Last Saturday night, in one of the highest grossing boxing matches in history, Floyd Mayweather defeated Manny Pacquiao at the MGM Grand Las Vegas, maintaining his perfect 0 – 48 record and securing the title of welterweight champion of the world. There’s no question the fighters were well compensated, however, the question around the Coffee Mate this morning is – do professional boxers have a viable workman’s comp claim for injuries sustained in the ring?
With the National Football League now writing a fleet of checks to injured players, these massive pay-outs from workmans comp cases have changed the landscape of sports injury claims. Traditional views were the players knew the hazardous nature of the game, and bravely battled knowing they may sustain injuries. Yet some were unable to recover from their injuries, especially if those injuries left them fighting debilitating conditions of the brain, altering their lives forever.
In the NFL, fundamental changes in how the game is played have sought to limit the chances of injury to the head and neck. They’ve acknowledged the inherent danger in the sport, and made adjustments to protect themselves from future claims. However, in the world of boxing it appears that a head injury, even a fatal one, may not be covered by work-comp law.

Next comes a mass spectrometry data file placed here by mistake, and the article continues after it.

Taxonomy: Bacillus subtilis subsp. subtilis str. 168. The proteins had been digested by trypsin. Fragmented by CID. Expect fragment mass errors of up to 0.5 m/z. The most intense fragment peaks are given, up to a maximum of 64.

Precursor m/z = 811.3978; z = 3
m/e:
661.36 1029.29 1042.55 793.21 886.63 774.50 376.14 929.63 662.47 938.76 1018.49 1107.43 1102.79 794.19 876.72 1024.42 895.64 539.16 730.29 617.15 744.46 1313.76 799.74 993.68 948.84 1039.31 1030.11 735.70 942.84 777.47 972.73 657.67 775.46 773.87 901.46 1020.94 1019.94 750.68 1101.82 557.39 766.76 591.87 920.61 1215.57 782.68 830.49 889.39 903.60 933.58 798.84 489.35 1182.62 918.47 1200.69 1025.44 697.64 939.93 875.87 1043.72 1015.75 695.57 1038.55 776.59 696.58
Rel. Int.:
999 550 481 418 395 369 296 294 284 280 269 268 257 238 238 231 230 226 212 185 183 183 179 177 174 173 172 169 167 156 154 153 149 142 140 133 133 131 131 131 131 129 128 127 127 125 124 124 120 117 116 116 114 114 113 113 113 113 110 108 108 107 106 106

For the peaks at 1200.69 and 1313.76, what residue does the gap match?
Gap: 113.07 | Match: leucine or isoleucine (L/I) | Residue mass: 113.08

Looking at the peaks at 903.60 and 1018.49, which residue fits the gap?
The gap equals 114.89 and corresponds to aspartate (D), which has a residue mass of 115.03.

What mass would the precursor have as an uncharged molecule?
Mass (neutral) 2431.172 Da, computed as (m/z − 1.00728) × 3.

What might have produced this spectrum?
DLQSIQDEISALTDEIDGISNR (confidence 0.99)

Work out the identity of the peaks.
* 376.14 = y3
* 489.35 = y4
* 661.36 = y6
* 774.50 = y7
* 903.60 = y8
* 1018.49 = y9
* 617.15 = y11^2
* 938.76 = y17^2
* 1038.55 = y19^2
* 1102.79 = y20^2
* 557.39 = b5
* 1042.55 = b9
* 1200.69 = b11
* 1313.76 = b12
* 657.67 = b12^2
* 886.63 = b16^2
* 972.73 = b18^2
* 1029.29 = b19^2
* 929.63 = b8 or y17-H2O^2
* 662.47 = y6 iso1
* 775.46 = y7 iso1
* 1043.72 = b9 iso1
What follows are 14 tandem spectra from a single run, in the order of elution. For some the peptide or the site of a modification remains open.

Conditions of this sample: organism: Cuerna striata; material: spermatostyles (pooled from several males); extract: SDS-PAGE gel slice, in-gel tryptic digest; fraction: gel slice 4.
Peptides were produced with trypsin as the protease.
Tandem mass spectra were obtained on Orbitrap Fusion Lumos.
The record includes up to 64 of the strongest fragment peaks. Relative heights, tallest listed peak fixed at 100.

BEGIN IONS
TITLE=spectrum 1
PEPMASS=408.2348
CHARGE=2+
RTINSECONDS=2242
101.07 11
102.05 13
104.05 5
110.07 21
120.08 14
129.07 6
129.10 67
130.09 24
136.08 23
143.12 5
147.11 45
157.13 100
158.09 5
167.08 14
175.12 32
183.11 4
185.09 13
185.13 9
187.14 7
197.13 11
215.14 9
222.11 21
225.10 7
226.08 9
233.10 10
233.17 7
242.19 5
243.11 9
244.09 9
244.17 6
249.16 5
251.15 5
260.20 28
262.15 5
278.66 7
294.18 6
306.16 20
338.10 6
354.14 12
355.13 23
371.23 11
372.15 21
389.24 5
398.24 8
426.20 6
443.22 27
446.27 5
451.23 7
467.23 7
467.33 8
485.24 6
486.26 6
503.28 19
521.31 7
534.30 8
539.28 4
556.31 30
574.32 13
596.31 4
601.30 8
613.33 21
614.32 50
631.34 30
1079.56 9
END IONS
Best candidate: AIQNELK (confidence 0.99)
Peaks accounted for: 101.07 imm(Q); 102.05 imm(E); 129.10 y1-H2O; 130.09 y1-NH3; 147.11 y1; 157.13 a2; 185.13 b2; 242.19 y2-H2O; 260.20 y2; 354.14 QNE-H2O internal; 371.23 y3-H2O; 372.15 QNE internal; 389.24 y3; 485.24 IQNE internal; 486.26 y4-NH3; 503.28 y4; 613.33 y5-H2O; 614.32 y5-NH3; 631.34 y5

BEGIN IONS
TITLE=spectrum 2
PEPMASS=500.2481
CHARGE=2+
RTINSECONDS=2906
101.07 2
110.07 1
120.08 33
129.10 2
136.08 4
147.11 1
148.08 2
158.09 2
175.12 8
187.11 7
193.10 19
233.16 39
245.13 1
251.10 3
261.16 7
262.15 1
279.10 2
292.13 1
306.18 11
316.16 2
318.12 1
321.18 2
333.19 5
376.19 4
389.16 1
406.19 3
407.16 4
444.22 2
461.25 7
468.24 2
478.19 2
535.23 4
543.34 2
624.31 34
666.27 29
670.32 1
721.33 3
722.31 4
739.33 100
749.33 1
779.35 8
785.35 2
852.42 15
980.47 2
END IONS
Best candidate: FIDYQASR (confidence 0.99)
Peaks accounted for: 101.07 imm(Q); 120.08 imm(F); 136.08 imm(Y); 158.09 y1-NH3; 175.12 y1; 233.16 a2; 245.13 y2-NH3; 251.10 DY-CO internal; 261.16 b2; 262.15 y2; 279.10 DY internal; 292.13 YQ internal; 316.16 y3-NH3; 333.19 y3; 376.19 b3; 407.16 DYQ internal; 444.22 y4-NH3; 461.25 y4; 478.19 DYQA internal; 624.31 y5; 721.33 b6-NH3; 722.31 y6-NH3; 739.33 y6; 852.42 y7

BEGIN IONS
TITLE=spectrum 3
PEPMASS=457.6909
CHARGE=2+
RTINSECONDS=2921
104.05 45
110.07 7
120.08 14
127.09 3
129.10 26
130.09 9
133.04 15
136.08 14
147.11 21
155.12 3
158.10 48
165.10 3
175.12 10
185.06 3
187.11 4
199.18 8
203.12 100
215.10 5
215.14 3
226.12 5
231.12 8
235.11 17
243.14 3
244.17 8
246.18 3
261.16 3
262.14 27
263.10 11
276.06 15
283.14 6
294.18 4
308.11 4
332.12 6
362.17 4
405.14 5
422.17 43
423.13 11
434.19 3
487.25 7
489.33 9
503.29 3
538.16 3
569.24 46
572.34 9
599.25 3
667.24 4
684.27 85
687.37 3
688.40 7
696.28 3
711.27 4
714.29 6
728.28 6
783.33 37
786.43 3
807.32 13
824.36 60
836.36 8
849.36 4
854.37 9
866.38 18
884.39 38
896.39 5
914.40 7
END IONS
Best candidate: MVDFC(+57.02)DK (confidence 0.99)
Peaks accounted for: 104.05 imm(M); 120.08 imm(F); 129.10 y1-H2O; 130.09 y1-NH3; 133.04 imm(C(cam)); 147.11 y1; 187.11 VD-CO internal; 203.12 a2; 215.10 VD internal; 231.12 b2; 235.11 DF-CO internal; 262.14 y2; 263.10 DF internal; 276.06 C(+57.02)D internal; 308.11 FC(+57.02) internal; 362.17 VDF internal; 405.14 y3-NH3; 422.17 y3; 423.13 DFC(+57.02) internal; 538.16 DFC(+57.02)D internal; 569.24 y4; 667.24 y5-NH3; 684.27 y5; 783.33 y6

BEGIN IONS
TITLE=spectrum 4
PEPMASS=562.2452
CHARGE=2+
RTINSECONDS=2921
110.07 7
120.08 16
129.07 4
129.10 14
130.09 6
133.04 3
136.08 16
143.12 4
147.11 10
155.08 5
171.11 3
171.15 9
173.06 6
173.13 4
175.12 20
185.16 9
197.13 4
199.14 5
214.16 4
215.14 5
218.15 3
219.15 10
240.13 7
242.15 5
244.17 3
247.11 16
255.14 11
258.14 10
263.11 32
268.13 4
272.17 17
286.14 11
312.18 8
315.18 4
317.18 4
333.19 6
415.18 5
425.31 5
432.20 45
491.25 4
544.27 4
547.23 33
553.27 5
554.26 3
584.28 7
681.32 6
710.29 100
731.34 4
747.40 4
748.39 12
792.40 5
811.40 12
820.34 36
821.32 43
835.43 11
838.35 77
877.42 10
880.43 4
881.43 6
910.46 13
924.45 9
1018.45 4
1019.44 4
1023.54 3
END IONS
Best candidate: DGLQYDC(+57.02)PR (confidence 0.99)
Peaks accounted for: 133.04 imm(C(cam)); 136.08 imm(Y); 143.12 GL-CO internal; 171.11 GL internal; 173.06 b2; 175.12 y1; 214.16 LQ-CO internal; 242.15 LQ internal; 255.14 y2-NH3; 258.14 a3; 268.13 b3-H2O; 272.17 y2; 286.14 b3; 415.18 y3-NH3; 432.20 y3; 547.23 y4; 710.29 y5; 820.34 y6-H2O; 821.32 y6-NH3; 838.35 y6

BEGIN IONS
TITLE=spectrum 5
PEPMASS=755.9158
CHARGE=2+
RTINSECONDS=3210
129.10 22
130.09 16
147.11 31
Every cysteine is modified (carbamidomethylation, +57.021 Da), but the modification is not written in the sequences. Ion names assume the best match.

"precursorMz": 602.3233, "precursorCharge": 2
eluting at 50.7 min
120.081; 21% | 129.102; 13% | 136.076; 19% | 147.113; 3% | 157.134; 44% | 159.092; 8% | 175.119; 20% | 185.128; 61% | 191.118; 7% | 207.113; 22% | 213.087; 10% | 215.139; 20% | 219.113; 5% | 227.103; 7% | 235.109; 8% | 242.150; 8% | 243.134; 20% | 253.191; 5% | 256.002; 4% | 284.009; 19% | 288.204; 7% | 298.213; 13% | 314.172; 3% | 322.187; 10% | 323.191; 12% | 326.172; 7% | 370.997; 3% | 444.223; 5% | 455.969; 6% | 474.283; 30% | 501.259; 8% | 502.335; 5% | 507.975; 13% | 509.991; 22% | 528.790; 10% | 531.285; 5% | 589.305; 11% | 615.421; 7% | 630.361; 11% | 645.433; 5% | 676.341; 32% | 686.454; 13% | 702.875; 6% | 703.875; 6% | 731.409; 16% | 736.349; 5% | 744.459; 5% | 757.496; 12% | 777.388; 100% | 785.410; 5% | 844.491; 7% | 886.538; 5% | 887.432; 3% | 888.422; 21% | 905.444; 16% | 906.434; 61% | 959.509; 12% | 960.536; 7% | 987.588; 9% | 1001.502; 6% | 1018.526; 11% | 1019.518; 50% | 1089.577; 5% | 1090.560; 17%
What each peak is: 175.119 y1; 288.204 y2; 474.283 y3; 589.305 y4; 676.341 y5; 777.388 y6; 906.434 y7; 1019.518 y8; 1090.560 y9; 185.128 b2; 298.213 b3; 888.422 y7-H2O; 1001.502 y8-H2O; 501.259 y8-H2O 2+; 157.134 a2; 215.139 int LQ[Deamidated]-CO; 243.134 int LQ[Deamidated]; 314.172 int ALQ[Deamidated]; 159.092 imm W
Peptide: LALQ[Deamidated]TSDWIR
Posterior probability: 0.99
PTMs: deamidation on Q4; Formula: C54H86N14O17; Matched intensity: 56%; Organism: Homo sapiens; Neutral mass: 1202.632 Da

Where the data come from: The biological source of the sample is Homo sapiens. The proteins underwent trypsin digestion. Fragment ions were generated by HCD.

In a landmark 1997 ruling in Albany, NY the state court decided that boxers are ineligible to file workman’s comp claims. New York State law prohibits compensation for any injury caused by the “willful intention of the injured employee to bring about the injury or death of himself or another.” The decision invalidated a $3,880 workers’ compensation award made in 1994 to the estate of John Gross and a $29,040 death benefit award made to his parents, who were dependent on Gross.
Gross, a 23-year-old super middleweight from Syracuse, suffered fatal head injuries during a May 1989 bout at the Three Rivers Inn in Phoenix, about 20 miles north of Syracuse.
With persistent pummeling part and parcel of the pugilist package, the future of workman’s comp and the sport of boxing is unclear. The ruling in New York showed that boxing is dangerous, but injuries sustained are received so willingly, therefore not grounds for a workman’s comp claim – the tradewinds blowing off the recent payouts from the NFL may change the direction of future rulings, and the lives of injured boxers.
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